Who Pays the Liquidator?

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There is a belief held by some people that the liquidators of a company are paid by the person (or company) that appoints them and, in some cases, that is what happens – but not always.

How the liquidators get paid, and by whom, will depend largely on the situation of the company being liquidated, such as solvent or insolvent, shareholder or High Court appointment, but there are two broad categories –

• Payment from the assets of the company; or
• Payment from a third party – such as shareholders of the company to be liquidated or the applicant creditor for the High Court proceedings to liquidate the company.

The other possibility is that the liquidators will not recover any of their fees at all.

How are fees calculated?

For the most part, liquidator’s fees are calculated on the basis of an hourly rate at a level appropriate for the work being done.

Because issues in a liquidation are often not identified until a review is undertaken of the company’s books, records and affairs, it is hard to estimate the probable fees at the commencement. Having said that, it is common for an approximate level of fees to be discussed with the client and an upfront payment, or an indemnity, for an agreed amount to be obtained.

There will also be disbursements to be covered, such as for the public notices required, storage of company records, insurance cover for assets etc.

Solvent Liquidations:

This type of liquidation arises when a company is able to pay all its creditors but is no longer required for various reasons, such as restructuring or sale of a business. The liquidator’s fees will be covered from the assets, or payment from the shareholders, of the company, generally with an agreement with the shareholders on the level of fees to be taken. The fees to be taken in a solvent liquidation are generally much easier to predict as there is no requirement for a detailed review of company records and no unrelated parties seeking payment.

Voluntary Insolvent Liquidations:

Voluntary insolvent liquidations come about when the shareholders make the decision to cease trading a company and appoint liquidators because the company is unable to meet its obligations to creditors as they fall due. In some instances, that decision is brought about by the receipt of a statutory demand from a creditor seeking payment.

If the insolvent company has assets that are not subject to any security or are a category of asset that is firstly available to preferential creditors, such as accounts receivable, the liquidators will generally get payment of their fees from the realisation of those assets.


If there are no assets, then the liquidators will seek to obtain payment of an upfront fee or an indemnity from the shareholders before commencing the liquidation. The level of the upfront fee or indemnity will depend on the estimated time and costs for completion on the basis of the known issues.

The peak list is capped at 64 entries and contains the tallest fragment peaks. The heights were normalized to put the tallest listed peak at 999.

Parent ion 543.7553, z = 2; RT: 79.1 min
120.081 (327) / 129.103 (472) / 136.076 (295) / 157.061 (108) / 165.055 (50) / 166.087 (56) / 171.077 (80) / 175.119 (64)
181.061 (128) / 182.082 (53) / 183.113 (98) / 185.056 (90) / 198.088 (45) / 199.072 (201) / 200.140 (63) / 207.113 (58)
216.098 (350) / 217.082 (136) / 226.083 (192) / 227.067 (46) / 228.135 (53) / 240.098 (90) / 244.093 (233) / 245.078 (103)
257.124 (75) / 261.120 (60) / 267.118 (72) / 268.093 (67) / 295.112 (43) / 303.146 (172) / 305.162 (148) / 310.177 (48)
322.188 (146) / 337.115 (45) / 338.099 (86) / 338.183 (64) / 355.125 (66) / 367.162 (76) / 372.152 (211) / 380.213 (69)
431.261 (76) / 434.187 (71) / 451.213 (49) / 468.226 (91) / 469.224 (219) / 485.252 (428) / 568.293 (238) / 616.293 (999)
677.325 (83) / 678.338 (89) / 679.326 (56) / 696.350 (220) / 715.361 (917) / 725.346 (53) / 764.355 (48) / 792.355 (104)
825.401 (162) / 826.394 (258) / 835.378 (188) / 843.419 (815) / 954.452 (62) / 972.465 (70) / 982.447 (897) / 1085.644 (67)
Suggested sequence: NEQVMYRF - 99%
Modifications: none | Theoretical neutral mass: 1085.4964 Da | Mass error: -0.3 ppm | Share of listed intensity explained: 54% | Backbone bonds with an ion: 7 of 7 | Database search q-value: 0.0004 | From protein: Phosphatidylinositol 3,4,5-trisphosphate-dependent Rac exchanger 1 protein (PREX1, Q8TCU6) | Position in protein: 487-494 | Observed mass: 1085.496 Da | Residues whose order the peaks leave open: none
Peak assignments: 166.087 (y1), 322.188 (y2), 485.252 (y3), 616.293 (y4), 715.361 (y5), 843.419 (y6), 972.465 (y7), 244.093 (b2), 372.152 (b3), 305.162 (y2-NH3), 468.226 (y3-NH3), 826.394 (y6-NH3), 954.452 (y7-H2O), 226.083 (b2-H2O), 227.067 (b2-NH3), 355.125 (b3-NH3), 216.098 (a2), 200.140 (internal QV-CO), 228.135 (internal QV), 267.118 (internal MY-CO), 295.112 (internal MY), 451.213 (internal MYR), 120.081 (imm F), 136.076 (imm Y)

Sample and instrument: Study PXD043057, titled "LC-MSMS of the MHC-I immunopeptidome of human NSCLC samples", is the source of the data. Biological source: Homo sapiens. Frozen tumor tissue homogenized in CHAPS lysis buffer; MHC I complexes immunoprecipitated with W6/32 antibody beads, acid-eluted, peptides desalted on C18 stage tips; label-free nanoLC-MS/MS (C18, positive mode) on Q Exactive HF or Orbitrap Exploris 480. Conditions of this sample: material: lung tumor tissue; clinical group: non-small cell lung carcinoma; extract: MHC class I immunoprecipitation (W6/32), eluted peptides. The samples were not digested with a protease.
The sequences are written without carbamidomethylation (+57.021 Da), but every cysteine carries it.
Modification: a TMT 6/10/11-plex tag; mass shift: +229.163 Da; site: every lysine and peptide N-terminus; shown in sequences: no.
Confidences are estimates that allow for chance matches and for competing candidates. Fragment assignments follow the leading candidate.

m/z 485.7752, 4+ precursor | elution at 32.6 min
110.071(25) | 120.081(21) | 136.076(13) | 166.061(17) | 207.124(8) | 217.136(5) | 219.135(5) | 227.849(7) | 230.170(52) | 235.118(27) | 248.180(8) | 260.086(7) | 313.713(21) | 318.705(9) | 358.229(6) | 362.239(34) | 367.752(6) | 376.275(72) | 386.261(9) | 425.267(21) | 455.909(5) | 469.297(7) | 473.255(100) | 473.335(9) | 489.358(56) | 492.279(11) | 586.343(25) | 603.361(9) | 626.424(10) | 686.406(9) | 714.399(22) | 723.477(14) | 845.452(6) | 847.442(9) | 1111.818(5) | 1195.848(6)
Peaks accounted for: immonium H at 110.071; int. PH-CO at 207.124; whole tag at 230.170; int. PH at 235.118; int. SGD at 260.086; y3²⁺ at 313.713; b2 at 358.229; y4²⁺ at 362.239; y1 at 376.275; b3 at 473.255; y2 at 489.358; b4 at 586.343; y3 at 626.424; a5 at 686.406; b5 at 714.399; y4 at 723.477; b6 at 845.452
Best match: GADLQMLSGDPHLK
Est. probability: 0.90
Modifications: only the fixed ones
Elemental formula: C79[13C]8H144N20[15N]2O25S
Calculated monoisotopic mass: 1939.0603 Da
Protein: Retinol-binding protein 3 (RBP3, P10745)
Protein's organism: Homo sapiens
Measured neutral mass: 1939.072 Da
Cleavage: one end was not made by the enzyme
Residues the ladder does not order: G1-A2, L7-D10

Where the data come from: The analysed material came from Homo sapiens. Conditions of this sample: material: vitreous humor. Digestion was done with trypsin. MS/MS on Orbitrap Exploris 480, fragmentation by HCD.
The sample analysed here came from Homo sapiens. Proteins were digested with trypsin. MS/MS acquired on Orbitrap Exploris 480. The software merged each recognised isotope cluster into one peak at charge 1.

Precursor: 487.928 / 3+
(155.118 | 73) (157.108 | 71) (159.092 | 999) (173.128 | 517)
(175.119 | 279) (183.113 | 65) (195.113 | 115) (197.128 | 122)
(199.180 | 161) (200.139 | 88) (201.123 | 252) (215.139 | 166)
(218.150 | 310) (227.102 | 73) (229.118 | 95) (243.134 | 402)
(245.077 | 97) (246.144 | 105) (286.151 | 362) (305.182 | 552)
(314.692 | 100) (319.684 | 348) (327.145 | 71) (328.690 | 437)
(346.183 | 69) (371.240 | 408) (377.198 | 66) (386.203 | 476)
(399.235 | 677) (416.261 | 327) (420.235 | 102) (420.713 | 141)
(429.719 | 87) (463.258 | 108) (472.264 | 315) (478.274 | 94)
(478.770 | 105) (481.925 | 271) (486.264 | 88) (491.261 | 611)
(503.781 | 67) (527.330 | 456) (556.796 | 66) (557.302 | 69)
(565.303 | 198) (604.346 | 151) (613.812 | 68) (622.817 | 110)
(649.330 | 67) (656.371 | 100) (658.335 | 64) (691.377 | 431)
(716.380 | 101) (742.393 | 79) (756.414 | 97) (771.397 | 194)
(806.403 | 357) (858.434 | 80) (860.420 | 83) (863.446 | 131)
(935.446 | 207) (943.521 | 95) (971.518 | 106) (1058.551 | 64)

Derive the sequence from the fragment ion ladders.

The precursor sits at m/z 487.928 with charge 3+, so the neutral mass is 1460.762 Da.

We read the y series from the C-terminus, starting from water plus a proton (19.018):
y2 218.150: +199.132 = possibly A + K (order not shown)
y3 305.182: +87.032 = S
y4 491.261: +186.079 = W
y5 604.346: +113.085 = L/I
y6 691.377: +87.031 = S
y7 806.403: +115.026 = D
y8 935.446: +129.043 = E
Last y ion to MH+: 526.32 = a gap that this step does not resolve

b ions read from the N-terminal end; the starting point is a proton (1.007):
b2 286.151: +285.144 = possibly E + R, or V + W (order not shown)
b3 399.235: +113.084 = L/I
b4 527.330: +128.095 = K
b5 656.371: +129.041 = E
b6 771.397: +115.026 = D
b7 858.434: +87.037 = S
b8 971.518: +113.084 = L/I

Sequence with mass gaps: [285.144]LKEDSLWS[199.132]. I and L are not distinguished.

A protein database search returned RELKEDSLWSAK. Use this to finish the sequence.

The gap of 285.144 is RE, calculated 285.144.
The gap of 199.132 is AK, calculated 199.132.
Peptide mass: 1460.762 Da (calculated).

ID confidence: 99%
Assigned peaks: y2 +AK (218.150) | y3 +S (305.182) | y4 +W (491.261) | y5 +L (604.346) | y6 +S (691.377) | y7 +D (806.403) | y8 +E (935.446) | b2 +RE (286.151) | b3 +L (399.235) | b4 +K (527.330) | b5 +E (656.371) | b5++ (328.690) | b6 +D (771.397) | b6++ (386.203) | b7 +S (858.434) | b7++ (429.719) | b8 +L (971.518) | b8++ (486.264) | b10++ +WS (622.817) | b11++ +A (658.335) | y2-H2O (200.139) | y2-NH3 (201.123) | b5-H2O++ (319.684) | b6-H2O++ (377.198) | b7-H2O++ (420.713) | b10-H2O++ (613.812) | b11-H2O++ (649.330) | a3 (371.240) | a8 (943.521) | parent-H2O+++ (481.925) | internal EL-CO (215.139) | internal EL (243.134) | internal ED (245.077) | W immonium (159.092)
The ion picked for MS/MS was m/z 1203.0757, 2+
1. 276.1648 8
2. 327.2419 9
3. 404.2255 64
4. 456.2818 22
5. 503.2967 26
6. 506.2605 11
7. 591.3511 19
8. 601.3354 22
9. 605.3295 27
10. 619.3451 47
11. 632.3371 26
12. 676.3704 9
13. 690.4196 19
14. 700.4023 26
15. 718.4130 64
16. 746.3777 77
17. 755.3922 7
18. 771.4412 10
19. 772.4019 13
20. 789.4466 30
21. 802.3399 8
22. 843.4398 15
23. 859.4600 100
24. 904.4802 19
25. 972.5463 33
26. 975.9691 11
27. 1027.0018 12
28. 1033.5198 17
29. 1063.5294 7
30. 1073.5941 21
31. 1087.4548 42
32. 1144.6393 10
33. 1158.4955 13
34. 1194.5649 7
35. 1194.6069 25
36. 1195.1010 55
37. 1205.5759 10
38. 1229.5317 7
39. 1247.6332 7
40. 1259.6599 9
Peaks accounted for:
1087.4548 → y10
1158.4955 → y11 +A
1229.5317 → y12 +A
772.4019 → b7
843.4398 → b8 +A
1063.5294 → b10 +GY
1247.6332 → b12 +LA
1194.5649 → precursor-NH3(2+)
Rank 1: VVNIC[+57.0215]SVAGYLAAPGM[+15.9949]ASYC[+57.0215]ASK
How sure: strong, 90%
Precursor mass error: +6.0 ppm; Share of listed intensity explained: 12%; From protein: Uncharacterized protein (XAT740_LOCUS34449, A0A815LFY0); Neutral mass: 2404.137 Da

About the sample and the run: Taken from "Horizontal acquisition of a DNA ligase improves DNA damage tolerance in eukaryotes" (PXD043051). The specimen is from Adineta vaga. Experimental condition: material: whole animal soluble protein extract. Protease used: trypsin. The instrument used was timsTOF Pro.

As mentioned earlier in this article, it is not always apparent at the start of a liquidation what the issues will be, and this can lead to substantial extra time and costs being incurred by the liquidator. In some instances, the liquidator will follow through with those identified issues and recover funds as a result which are available for their fees, but they may also finish without any ability to recover those costs.

Insolvent High Court Appointments:

These liquidations arise when a creditor of a company makes application to the High Court for a company to be liquidated because it has failed to remedy a statutory demand that was served on it.

In this form of liquidation, solicitors acting for the applicant creditor will approach a liquidator, prior to the hearing, for their consent to being appointed as liquidator of the debtor company.

It is not a common practice for the applicant creditor to make any payment to the liquidator for these appointments and the proposed liquidators are not in the position of being able to approach the shareholders of the debtor company for any upfront fee or indemnity.

It is in this type of liquidation that the liquidators are at the greatest risk of receiving no payment for the time and costs incurred. A liquidator, approached by a solicitor to consent to a High Court appointment, does not have to say yes and, if no liquidator gives consent, the Official Assignee (OA) can be appointed.

The liquidator’s review of the company records, once received, may lead to realisable assets, such as accounts receivable or GST refunds, which could be used to recover fees. There may also be potential actions against the directors, if there have been any breaches of duty, but these matters are time consuming to investigate and very expensive to pursue if Court action is required.

It is sometimes the case that a potential cause of action will be identified against a director, or some other party, that could, if successful result in funds being available, not only for liquidator’s fees but also for distribution to creditors, but they cannot be pursued because of a lack of funds.

Conclusion:

If you would like more information on the possible costs of a liquidation, please contact one of the team at McDonald Vague.


Colin Sanderson
9 August 2021

 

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